Telmatobius simonsi 

Scope: Global
Language: English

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Taxonomy [top]

Kingdom Phylum Class Order Family
Animalia Chordata Amphibia Anura Telmatobiidae

Scientific Name: Telmatobius simonsi Parker, 1940
Common Name(s):
English Sucre Water Frog
Taxonomic Source(s): Frost, D.R. 2014. Amphibian Species of the World: an Online Reference. Version 6 (27 January 2014). New York, USA. Available at: (Accessed: 27 January 2014).
Taxonomic Notes: Populations from the La Siberia area, previously considered to belong to Telmatobius simonsi, have recently been described as T. sibiricus (De la Riva and Harvey 2003).

Assessment Information [top]

Red List Category & Criteria: Near Threatened ver 3.1
Year Published: 2004
Date Assessed: 2004-04-30
Needs updating
Assessor(s): Claudia Cortez, Steffen Reichle, Ignacio De la Riva, Jörn Köhler
Reviewer(s): Global Amphibian Assessment Coordinating Team (Simon Stuart, Janice Chanson, Neil Cox and Bruce Young)
Listed as Near Threatened because this species is probably in significant decline (but probably at a rate of less than 30% over ten years) because of widespread habitat loss through much of its range, thus making the species close to qualifying for Vulnerable.

Geographic Range [top]

Range Description:This species is endemic to the Bolivian Andes, where it has been recorded from the departments of Chuquisaca, Cochabamba and Santa Cruz (Köhler 2000a), from 1,000-2,800m asl.
Countries occurrence:
Bolivia, Plurinational States of
Additional data:
Range Map:Click here to open the map viewer and explore range.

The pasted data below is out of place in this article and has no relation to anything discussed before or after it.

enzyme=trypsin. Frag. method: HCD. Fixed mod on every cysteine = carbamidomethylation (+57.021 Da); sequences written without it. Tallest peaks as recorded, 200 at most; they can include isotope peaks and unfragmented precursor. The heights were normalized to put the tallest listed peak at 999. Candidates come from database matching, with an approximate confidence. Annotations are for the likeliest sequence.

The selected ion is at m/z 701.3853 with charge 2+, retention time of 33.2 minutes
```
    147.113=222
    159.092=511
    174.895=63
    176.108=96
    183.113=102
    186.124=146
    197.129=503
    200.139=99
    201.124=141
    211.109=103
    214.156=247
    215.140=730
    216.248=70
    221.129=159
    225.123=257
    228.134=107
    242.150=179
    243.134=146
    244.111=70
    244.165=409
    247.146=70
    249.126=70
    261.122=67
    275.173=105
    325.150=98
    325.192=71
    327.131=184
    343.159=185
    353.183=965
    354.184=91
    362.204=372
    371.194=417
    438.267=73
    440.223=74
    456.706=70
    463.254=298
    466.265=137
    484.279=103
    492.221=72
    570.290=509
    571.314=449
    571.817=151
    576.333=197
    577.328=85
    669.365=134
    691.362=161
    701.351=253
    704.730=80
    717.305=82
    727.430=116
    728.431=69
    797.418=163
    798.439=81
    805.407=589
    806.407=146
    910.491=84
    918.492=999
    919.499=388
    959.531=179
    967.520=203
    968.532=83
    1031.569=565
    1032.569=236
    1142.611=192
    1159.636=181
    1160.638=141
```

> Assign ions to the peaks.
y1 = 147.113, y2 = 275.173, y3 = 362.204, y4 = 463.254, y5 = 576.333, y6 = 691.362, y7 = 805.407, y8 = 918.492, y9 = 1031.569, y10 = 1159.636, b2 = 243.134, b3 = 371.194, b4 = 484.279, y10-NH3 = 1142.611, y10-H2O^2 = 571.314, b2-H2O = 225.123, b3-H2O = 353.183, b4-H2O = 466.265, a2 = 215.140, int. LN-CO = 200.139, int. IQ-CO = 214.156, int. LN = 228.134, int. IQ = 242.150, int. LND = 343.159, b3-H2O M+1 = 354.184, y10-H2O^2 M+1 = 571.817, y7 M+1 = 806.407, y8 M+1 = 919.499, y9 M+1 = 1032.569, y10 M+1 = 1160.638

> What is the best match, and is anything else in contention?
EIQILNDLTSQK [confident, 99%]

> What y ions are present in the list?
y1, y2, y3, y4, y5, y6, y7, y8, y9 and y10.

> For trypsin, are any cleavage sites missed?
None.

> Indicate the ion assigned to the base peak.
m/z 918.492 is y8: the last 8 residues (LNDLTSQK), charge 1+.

Population [top]

Population:It is locally common, although it is apparently in decline.
Current Population Trend:Decreasing
Additional data:
Population severely fragmented:No

Habitat and Ecology [top]

Habitat and Ecology:It is an aquatic species, occurring in both open and forest habitats, in inter-Andean valleys. It can be found at night by the sides of roads, in waterways or trenches, or in ponds and small streams (Köhler 2000a). There is no information on its breeding biology, though it presumably takes place by larval development in water.
Systems:Terrestrial; Freshwater

Threats [top]

Major Threat(s): It is probably declining because of water pollution, and habitat loss and degradation due to agricultural development, logging, and livestock grazing. Telmatobius populations living at higher altitudes might be particularly prone to becoming infected with chytridiomycosis, so this disease might be a potential threat for this species in the future.

Conservation Actions [top]

Conservation Actions: It occurs in Parque Nacional El Palmar and Parque Nacional Amboró. Given the possible threat of chytridiomycosis there is a need for close monitoring of the population status of this species.

Citation: Claudia Cortez, Steffen Reichle, Ignacio De la Riva, Jörn Köhler. 2004. Telmatobius simonsi. The IUCN Red List of Threatened Species 2004: e.T57362A11614005. . Downloaded on 18 September 2018.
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